Pennsylvania school districts, parents and activists have argued before a panel of judges that the state has failed in its constitutional duty to provide students an adequate education.
A long-running lawsuit over how schools are funded, which was dismissed and then revived last year, was argued in Commonwealth Court on Wednesday.
Attorneys for the governor, education officials and top lawmakers argue that the state is fulfilling its duties and that the lawsuit raises political questions that courts shouldn't answer.
"There is no dispute that all Pennsylvania public school students deserve a high -quality education and access to educational resources necessary to be successful in the 21' century," a brief filed by Gov. Tom Wolf said. "The work to increase funding for public schools is not over."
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The case was filed before Wolf took office, but it has fallen to the current governor to address the ongoing lawsuit. Wolf has supported Philadelphia regaining control of its school district.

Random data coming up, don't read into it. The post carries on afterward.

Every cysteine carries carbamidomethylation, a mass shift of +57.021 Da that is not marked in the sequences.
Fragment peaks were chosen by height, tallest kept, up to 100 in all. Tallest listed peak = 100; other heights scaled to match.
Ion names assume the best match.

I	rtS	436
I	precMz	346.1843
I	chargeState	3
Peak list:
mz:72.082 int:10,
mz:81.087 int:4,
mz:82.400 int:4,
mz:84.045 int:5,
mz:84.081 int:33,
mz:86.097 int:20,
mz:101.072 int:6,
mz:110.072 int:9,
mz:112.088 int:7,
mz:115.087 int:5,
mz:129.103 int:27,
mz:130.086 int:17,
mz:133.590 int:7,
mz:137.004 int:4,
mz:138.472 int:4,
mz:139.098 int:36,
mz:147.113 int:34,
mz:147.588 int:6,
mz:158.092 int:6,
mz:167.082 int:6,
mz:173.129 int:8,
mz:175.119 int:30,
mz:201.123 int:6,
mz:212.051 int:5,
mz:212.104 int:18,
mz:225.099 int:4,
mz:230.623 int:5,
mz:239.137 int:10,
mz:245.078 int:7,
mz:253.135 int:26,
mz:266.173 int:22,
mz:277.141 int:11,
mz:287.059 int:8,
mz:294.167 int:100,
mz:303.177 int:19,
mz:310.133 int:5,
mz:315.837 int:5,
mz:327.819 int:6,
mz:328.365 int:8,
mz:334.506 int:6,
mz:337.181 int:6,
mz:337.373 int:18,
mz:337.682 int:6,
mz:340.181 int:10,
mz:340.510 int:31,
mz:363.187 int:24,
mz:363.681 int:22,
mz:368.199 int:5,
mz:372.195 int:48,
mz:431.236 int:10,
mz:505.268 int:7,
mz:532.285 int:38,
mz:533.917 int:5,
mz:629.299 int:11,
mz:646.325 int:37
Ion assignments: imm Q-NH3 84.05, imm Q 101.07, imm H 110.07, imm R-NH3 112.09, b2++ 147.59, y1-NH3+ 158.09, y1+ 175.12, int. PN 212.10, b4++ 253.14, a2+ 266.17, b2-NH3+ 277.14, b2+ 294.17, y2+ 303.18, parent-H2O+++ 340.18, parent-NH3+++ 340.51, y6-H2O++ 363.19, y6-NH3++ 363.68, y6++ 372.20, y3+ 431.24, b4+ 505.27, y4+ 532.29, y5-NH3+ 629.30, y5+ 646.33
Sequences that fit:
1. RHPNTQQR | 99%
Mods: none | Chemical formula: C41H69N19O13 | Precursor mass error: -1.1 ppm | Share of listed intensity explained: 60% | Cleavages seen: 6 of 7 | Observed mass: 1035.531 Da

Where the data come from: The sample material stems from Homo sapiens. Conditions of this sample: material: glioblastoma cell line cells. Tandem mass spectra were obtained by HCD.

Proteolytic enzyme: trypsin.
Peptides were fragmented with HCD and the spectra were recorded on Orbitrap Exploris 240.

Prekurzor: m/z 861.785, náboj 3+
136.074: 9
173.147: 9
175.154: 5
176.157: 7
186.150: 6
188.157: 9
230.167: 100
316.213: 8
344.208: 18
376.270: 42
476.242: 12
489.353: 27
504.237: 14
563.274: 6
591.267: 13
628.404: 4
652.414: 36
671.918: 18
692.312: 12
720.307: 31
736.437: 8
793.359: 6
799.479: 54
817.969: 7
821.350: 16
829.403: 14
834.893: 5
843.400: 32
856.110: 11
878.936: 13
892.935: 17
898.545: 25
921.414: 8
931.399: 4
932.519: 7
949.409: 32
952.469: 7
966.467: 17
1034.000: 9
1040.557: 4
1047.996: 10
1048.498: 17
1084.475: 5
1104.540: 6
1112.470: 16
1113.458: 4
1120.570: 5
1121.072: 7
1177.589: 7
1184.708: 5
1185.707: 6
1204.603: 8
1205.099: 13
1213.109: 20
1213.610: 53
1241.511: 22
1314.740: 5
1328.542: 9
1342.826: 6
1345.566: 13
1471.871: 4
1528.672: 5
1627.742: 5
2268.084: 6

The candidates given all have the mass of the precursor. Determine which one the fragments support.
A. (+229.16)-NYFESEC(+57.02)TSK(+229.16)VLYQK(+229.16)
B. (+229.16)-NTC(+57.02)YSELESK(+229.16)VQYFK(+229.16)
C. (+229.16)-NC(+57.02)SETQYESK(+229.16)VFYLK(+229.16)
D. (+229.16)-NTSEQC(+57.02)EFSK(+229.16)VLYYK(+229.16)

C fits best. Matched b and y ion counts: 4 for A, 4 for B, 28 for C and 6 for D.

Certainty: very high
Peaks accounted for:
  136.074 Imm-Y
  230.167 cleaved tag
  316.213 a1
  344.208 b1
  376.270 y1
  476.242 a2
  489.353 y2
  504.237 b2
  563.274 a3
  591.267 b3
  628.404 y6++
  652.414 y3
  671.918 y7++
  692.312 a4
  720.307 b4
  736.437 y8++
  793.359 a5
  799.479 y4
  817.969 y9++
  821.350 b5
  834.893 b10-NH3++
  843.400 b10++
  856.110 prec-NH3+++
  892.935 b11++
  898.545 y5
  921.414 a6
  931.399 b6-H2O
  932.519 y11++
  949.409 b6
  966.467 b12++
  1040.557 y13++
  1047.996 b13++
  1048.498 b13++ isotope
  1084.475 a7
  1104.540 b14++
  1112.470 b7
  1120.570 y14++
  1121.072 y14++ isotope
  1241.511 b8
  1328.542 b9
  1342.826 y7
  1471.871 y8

"He has been steadfast in fighting for more and fairer education funding since day one," a spokesperson for the governor said.
Judges also questioned their ability to determine what an adequate education would be, which was the reason for the previous dismissal of the suit.
But a lawyer for the plaintiffs said students in districts that can't afford textbooks are less well-off than those in wealthier areas.